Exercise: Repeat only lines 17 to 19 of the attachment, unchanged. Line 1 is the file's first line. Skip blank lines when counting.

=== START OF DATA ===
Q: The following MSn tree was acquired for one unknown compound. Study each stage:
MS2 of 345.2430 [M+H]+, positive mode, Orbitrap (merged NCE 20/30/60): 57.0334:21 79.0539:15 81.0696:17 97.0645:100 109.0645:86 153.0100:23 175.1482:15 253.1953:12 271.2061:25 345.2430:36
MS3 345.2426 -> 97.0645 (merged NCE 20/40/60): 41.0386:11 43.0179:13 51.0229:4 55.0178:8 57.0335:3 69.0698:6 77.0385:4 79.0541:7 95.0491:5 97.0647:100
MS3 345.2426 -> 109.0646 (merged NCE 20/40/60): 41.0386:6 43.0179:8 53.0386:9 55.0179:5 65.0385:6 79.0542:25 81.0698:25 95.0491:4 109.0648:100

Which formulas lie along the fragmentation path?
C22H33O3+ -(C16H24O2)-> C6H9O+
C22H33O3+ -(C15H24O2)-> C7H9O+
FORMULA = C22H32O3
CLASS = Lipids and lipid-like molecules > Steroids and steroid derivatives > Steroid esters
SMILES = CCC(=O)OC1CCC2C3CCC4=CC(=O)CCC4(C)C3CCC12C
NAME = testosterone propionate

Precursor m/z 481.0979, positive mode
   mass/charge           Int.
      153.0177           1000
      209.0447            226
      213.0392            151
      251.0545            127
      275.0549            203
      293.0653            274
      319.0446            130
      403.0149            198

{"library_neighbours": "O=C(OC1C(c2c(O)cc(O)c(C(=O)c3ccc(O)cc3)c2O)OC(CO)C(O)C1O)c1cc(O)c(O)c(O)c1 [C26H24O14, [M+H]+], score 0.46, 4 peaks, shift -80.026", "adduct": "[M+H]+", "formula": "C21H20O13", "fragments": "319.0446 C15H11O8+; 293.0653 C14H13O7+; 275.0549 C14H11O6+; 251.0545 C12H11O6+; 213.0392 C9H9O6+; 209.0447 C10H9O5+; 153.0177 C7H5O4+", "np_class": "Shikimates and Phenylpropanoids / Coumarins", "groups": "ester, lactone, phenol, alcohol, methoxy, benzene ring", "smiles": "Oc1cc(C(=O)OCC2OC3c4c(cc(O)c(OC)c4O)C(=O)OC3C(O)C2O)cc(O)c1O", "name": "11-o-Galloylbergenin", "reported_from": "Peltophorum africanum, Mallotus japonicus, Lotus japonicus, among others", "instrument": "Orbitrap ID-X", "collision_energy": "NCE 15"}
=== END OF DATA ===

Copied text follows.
      251.0545            127
      275.0549            203
      293.0653            274